This post first appeared at Fellowship of the Minds
NXIVM (pronounced “nexium”) is a marketing organization that offers self-help personal and professional development seminars. Founded in 1998 by former computer programmer Keith Rainere in Albany, NY, NXIVM’s president is Nancy Salzman, the two are referred to, respectively, as “Vanguard” and “Prefect”.
More than 12,000 people have attended NXIVM’s seminars between its founding in 1998 and 2010. The organization claims to have worked with more than 16,000 people in 30 countries. Among NXIVM’s clients are notables such as actresses Linda Evans (always a sucker for cults) and Kristin Kreuk and Allison Mack of the Smallville TV series; UK mogul Richard Branson; BET co-founder Sheila Johnson; former U.S. surgeon general Antonia Novello; Stephen Cooper of Enron; Ana Cristina Fox, daughter of former Mexican president and rabid anti-Trumper Vicente Fox; and Seagram heiresses Sara and Clare Bronfman who have plowed millions of dollars into NXIVM. In addition, the director of NXIVM in Mexico is Emiliano Salinas, son of former Mexican president Carlos Salinas.
But former members have exposed NXIVM as a sex cult. According to an exposé by Barry Meier for The New York Times, members of a “secret sisterhood” of 70-80 women within NXIVM, including actress Allison Mack, are branded with Raniere’s initials (KR), referred to as “slaves”, blackmailed, and beaten with paddles. Women who wish to join the “sisterhood” are required to provide nude photos or other potentially damaging information about themselves.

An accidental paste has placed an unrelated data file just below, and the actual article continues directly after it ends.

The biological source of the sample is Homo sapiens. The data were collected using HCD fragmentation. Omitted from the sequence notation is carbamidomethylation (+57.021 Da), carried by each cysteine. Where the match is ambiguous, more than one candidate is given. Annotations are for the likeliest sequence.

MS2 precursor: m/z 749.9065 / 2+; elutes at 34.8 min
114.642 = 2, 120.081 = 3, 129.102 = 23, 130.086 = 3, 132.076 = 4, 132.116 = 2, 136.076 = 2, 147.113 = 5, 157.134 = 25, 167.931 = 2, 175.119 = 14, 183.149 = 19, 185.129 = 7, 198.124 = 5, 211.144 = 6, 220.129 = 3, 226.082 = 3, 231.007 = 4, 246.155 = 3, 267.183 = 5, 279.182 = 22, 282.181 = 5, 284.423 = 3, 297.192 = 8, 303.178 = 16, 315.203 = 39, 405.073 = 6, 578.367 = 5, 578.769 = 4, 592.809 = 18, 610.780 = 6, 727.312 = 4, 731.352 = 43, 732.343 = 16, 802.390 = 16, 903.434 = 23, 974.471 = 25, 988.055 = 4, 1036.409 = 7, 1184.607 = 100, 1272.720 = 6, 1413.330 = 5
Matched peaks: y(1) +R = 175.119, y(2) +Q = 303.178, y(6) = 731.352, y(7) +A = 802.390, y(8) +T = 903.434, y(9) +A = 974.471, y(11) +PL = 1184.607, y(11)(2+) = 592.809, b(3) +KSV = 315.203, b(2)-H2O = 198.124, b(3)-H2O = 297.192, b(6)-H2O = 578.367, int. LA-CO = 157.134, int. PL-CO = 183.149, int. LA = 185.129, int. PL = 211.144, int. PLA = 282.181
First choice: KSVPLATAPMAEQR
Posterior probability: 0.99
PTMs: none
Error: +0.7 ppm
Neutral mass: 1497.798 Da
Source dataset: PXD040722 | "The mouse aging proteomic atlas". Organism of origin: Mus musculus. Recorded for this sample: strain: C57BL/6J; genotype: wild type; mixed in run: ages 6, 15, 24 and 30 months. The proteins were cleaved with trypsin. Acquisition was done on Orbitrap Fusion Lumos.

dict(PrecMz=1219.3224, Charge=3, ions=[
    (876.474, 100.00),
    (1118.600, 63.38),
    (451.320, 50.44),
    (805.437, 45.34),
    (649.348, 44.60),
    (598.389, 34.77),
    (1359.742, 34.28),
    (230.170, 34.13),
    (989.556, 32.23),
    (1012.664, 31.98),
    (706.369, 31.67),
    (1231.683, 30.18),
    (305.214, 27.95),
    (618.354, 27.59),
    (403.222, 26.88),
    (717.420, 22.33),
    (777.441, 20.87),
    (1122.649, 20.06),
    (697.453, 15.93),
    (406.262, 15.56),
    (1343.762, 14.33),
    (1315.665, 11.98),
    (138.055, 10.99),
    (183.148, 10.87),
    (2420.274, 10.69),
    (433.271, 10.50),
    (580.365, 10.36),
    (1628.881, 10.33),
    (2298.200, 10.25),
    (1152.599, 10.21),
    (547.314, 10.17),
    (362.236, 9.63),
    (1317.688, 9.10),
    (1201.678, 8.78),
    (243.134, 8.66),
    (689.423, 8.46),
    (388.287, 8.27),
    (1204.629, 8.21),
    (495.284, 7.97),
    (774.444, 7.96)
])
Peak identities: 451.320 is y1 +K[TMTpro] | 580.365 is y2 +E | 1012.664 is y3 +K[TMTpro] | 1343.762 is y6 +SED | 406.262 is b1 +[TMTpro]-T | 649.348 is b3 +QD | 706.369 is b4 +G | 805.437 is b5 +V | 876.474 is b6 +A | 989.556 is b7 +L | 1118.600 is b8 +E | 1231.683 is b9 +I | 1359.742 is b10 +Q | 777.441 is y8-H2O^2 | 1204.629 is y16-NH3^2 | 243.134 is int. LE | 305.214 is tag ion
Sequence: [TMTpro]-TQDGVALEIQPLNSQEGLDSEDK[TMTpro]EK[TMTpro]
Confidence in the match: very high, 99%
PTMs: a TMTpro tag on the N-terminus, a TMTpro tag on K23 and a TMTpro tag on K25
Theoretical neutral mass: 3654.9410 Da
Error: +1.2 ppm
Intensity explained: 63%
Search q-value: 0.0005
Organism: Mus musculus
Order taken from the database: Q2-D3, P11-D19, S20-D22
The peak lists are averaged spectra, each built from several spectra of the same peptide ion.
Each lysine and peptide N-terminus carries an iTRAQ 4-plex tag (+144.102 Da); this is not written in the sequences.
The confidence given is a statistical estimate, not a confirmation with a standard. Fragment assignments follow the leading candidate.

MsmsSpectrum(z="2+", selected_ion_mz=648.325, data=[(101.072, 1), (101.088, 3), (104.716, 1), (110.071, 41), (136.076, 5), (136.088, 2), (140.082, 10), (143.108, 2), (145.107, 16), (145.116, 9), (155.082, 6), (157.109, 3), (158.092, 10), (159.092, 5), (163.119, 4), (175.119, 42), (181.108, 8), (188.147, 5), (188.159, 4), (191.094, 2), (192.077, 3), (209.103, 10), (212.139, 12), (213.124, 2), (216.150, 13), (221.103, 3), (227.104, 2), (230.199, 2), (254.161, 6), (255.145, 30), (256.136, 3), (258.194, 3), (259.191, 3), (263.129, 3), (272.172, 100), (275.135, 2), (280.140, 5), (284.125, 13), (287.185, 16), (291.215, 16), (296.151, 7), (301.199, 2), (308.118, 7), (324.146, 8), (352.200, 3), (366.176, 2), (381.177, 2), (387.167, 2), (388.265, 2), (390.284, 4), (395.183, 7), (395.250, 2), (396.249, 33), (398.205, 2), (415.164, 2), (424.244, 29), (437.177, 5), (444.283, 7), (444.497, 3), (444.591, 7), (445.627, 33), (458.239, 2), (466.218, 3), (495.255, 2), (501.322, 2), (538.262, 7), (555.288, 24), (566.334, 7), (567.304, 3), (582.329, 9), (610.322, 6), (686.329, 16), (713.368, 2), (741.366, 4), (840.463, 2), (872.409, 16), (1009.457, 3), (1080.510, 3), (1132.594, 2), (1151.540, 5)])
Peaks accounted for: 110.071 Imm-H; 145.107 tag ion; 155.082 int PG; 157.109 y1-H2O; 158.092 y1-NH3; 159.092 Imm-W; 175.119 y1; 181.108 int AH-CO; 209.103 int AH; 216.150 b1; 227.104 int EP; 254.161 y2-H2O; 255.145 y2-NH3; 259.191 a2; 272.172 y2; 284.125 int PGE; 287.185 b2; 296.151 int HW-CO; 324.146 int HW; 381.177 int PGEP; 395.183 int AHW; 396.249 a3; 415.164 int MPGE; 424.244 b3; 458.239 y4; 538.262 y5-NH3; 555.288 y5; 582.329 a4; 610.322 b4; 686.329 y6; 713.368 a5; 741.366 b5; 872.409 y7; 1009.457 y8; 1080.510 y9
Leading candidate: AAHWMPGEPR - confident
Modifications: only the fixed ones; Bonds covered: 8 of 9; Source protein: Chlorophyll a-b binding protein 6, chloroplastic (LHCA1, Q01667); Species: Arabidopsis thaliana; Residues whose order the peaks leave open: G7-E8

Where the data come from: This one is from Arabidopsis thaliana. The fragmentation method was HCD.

Ryan Parry reports for the Daily Mail, January 24, 2018, that none other than the Dalai Lama was paid $1 million to travel to America to speak at a NXIVM event in Albany, New York in 2009. Attended by 3,000 of the cult’s followers, the Dalai Lama’s appearance was trumpeted by NXIVM as an endorsement and a “victory”. The Dalai Lama even honored cult leader Keith Raniere with a khata — a traditional Tibetan ceremonial scarf that symbolizes purity and compassion.
Daily Mail uncovered how NXIVM plotted to get the Dalai Lama to speak at the event, a scheme that involved Seagram heiress Sara Bronfman and Lama Tenzin Dhonden, the Dalai Lama’s effective ambassador (“personal emissary of peace”) to the U.S., who are said to have had an illicit affair. Tibetan monks are supposed to be celibate.
Dhonden arranged for Sara Bronfman and her sister Clare, as well as NXIVM president Nancy Salzman, to meet with the Dalai Lama in Dharmsala, India. There the women offered to make a contribution of more than $1 million, and invited “His Holiness” to New York to meet NXIVM leader Raniere.
However, after local media in Albany, NY, reported that the Dalai Lama was planning a four-day trip to the U.S. visiting prestigious colleges alongside “cult” leader Raniere, the Dalai Lam canceled the visit, concerned over the negative media attention. The Bronfman sisters flew back to India, this time with NXIVM leader Raniere in tow, to convince the Dalai Lama the press coverage was inaccurate. The Dalai Lama then agreed to attend a one-day NXIVM event as part of an already scheduled trip to the U.S. to visit Harvard University in Massachusetts.
On her blog, Sara Bronfman called the Dalai Lama’s change of mind a success: “After an onslaught of negative articles and powerful local personalities voicing their lack of support for his proposed visit, His Holiness postponed until the truth became evident. In the end the truth prevailed, but in the process we lost participants, money and good faith.”
In a YouTube video of the event held at the Palace Theater in Albany on May 6, 2009, the Dalai Lama was asked by someone in the audience about his canceled visit. “His Holiness” said about Raniere and NXIVM: “If you have done something wrong, you must accept, you must admit, change, make correction. If you have not done (anything wrong), make clear all these allegations (are untrue), truthfully, honestly, openly, transparently.”
Having said that, however, Raniere was called on stage and the Dalai Lama draped the khata — a symbol of purity and compassion — around the cult leader’s neck.